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Robert Venturi (1925–2018)

Teoksen Learning from Las Vegas tekijä

16+ teosta 1,602 jäsentä 7 arvostelua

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Robert Charles Venturi Jr. was born in Philadelphia, Pennsylvania on June 25, 1925. He received undergraduate and graduate degrees from Princeton University. He worked for Eero Saarinen and Louis Kahn, before winning a fellowship at the American Academy in Rome. Venturi spent two years in Europe näytä lisää studying buildings. After returning to the United States, he joined the faculty at the University of Pennsylvania. He went into private practice in 1960, first in partnership with William H. Short and then, starting in 1964, with John Rauch. His wife Denise Scott Brown joined the Venturi Rauch firm in 1969. In 1989, Rauch resigned, the firm was renamed Venturi, Scott Brown & Associates. It is now known as VSBA Architects & Planners. His buildings and books helped inspire the movement known as postmodernism. His buildings included the Guild House in Philadelphia, an addition to the National Gallery in London, and the Seattle Art Museum. His books included Complexity and Contradiction in Architecture and Learning from Las Vegas written with Denise Scott Brown and Steven Izenour. He won the Pritzker Prize in 1991. He died from complications of Alzheimer's disease on September 18, 2018 at the age of 93. (Bowker Author Biography) näytä vähemmän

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Associated Works

Architectural Theory: From the Renaissance to the Present (2003) — Avustaja — 281 kappaletta
Frank Furness: The Complete Works (1991) — Johdanto — 68 kappaletta
Malaparte: A House Like Me (1999) — Avustaja — 51 kappaletta
Viva Las Vegas: After-Hours Architecture (1993) — Esipuhe — 32 kappaletta
The Beaux-Arts Tradition in French Architecture (1980) — tribute — 23 kappaletta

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This classic text was reissued as part of the two-volume proceedings of a 2016 symposium at MoMA exploring the book's lasting impact. My review: https://archidose.blogspot.com/2019/10/complexity-and-contradiction-at-fifty.htm...
 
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archidose | Mar 29, 2024 |
(These are comments from my blog, A Daily Dose of Architecture, on both the 1972 and 1977 editions of LLV. I'm more partial to the first edition rather than the revised edition, though that might not be apparent below.)

"Learning from Las Vegas" is one of the five most important books of architecture in the 20th century, up there with Le Corbusier's "Towards a New Architecture," Rem Koolhaas's "Delirious New York," Aldo Rossi's "The Architecture of the City," and Venturi's own "Complexity and Contradiction in Architecture." Born from a 1968 Yale architecture studio, the book analyzed the way casinos, hotels and other buildings along the Las Vegas Strip used signage to attract attention and apprise drivers of the contents of the buildings set back behind parking lots. Through this, they argued for the Decorated Shed over the Duck, the former using signage to communicate the contents of a simple building and the latter using form to convey its function. Put simply, the Duck represented Modernism while the Decorated Shed represented something else, what would become Postmodernism in ensuing years. Like Venturi's earlier "Complexity and Contradiction," which argued that "Main Street is almost all right," "Learning from Las Vegas" looked at an extreme example of one (the Strip) rather than at capital-A architecture to determine what architecture should be and what architects should learn from.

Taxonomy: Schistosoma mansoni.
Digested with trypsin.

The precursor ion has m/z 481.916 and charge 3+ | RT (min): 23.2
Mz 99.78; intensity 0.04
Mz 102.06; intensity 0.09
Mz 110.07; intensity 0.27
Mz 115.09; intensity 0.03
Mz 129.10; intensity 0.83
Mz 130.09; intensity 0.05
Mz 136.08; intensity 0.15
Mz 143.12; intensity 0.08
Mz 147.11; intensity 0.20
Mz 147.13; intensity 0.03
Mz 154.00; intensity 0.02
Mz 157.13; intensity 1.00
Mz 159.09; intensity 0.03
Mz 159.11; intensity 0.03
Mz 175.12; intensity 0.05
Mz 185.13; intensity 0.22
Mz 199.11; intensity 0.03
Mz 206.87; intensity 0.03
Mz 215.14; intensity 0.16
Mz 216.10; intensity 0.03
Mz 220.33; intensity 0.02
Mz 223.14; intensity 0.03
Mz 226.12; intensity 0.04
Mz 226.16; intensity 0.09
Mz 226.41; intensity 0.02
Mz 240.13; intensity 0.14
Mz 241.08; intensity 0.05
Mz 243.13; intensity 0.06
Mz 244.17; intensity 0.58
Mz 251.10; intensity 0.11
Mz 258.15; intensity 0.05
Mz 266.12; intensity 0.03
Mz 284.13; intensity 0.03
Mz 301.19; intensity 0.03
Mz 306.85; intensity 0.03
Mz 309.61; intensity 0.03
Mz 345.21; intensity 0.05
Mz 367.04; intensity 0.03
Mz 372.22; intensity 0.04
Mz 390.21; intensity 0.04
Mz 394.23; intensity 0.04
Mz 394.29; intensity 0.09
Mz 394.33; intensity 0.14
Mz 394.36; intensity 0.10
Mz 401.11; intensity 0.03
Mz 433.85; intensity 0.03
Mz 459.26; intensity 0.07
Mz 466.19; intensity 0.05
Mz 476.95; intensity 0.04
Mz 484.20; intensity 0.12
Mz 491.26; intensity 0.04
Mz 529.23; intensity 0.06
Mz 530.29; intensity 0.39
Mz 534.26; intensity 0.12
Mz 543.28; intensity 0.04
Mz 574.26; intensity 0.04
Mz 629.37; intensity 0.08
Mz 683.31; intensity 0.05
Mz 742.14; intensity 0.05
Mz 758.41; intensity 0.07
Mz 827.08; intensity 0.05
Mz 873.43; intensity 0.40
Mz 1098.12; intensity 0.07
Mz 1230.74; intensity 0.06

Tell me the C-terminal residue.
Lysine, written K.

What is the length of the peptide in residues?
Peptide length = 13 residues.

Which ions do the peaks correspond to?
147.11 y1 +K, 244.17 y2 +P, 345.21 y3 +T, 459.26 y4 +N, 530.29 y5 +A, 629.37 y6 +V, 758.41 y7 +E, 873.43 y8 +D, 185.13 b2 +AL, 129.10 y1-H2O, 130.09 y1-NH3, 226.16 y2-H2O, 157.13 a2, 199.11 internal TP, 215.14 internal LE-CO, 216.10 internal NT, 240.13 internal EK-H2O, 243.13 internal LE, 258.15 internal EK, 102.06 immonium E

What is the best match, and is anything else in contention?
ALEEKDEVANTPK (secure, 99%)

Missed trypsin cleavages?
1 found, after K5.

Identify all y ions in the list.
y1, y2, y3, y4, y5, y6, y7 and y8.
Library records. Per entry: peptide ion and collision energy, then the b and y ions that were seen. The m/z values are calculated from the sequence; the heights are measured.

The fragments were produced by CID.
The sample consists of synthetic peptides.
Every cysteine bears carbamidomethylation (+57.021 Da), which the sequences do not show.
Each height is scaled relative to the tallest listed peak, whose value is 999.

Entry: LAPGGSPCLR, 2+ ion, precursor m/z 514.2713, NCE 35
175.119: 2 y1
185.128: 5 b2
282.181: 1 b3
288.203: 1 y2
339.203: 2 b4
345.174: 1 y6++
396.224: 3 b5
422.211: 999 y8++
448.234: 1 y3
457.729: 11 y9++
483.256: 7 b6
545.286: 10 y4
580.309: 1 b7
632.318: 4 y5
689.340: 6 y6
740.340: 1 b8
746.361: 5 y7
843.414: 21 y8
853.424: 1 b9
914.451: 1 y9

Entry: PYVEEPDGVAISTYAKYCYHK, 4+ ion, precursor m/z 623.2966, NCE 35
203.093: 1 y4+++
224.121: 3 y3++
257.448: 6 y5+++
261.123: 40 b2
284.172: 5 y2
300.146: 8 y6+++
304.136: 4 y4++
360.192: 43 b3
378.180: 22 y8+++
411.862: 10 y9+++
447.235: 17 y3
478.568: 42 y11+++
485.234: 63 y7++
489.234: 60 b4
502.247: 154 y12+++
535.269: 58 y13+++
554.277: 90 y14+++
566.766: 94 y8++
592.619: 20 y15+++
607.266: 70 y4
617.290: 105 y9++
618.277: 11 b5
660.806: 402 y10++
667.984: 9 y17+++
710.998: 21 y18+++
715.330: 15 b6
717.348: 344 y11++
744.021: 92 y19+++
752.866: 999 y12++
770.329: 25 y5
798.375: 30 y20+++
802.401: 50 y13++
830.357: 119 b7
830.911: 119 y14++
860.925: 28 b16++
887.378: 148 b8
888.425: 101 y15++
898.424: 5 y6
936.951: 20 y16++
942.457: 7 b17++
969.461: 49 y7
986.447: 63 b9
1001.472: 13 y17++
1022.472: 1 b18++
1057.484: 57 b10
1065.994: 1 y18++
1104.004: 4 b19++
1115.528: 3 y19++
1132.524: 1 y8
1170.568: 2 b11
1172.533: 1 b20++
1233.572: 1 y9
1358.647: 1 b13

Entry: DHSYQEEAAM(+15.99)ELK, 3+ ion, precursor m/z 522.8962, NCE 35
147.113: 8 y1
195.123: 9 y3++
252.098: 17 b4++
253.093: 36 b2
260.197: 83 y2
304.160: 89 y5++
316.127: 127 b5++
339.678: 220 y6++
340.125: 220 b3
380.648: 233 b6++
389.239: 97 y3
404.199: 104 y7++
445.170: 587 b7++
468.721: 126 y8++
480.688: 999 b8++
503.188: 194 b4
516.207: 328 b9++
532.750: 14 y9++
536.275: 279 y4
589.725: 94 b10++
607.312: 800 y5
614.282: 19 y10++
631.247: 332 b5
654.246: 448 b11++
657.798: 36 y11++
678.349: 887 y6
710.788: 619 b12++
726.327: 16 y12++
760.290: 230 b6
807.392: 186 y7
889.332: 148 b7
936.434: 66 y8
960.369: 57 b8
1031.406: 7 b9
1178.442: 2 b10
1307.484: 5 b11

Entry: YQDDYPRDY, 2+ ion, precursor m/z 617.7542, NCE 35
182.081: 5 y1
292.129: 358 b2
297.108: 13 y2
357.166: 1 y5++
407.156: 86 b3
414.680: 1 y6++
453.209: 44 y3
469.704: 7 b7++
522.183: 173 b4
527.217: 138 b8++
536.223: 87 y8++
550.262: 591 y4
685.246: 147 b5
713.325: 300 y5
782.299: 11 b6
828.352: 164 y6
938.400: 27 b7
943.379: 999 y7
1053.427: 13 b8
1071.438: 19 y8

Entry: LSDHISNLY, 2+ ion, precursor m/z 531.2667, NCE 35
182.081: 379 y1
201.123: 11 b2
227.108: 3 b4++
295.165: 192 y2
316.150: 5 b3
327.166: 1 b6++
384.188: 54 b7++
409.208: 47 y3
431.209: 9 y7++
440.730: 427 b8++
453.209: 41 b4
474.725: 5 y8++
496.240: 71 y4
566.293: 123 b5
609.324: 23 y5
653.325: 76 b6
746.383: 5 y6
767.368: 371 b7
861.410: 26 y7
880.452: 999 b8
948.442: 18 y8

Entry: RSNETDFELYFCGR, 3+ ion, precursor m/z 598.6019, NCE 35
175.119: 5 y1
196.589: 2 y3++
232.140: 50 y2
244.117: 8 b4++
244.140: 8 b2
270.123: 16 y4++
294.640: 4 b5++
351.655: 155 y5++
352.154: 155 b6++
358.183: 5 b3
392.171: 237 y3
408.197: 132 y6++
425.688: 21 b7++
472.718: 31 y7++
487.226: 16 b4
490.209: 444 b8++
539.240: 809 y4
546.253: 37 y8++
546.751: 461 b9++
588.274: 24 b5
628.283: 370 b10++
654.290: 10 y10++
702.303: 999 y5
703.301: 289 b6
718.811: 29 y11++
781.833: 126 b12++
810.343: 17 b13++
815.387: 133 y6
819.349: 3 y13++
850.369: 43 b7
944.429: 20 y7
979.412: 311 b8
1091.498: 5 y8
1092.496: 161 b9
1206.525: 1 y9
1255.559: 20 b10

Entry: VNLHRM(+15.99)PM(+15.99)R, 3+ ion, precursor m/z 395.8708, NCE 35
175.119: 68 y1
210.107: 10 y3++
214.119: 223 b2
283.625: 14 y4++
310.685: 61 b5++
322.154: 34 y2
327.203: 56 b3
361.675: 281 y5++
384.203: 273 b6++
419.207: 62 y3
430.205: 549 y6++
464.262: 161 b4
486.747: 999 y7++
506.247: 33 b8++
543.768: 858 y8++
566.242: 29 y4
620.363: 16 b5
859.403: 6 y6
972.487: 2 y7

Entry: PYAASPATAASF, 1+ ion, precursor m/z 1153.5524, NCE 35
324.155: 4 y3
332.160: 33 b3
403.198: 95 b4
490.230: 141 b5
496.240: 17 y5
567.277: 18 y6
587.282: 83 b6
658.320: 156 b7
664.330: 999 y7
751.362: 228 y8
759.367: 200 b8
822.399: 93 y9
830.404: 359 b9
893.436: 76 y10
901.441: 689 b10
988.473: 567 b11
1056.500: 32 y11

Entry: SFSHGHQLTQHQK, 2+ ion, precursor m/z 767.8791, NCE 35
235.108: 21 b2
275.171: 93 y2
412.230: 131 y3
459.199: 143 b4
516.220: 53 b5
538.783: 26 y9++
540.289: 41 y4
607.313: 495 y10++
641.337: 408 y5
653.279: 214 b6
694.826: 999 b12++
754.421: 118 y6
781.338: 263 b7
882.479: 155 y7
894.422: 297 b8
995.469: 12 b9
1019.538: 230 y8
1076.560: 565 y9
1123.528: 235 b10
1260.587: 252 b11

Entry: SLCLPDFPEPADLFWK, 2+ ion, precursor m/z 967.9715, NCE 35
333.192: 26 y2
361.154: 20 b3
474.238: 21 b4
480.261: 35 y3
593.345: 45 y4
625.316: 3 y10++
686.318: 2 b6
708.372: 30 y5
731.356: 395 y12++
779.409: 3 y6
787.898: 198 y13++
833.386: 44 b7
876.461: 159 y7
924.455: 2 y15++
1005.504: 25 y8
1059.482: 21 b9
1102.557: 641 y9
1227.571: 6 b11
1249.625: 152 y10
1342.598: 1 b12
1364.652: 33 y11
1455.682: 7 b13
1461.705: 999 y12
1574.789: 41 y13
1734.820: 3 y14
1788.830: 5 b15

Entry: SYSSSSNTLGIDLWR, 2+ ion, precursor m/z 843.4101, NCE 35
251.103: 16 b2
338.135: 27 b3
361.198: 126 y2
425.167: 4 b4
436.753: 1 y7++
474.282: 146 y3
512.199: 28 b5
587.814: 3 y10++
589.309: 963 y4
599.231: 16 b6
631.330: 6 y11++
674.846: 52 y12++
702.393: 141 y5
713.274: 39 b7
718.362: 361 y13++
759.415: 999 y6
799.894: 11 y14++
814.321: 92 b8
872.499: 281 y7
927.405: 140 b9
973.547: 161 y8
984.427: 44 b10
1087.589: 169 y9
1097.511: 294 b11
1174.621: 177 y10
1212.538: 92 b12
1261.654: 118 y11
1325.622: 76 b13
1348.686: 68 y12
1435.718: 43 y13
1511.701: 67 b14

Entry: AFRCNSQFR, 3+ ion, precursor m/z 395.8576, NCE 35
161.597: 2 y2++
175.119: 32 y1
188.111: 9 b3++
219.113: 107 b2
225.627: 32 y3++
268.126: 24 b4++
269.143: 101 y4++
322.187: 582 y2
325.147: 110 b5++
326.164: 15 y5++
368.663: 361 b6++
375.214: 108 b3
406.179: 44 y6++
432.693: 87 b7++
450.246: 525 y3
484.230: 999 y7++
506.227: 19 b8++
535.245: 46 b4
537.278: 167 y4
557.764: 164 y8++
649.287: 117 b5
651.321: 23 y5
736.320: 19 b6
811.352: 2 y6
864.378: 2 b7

Like most architects, I first encountered "Learning from Las Vegas" in architecture school. Given that this was the early 1990s, I read the revised edition from 1977 in a seminar class on architectural theory, not the original 1972 edition. (My copy is from 1993, the book's twelfth printing.) Not many books can boast of such different editions: the first edition is a hardcover book whose size and expense (it was expensive originally, over the years as a hard-to-find artifact, and in MIT Press's facsimile edition) signal something special, while the revised edition is a much smaller paperback designed to be affordable to students like myself. The revised edition cut a third of the original book by eliminating part 3, a presentation of Venturi and Rauch's buildings and projects, and many of the images that would not work on a smaller page size. Regardless of these cuts and a substantially different page design, the arguments of the text have held up, while the lower price has guaranteed a wider circulation and lasting influence.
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archidose | 2 muuta kirja-arvostelua | Sep 24, 2018 |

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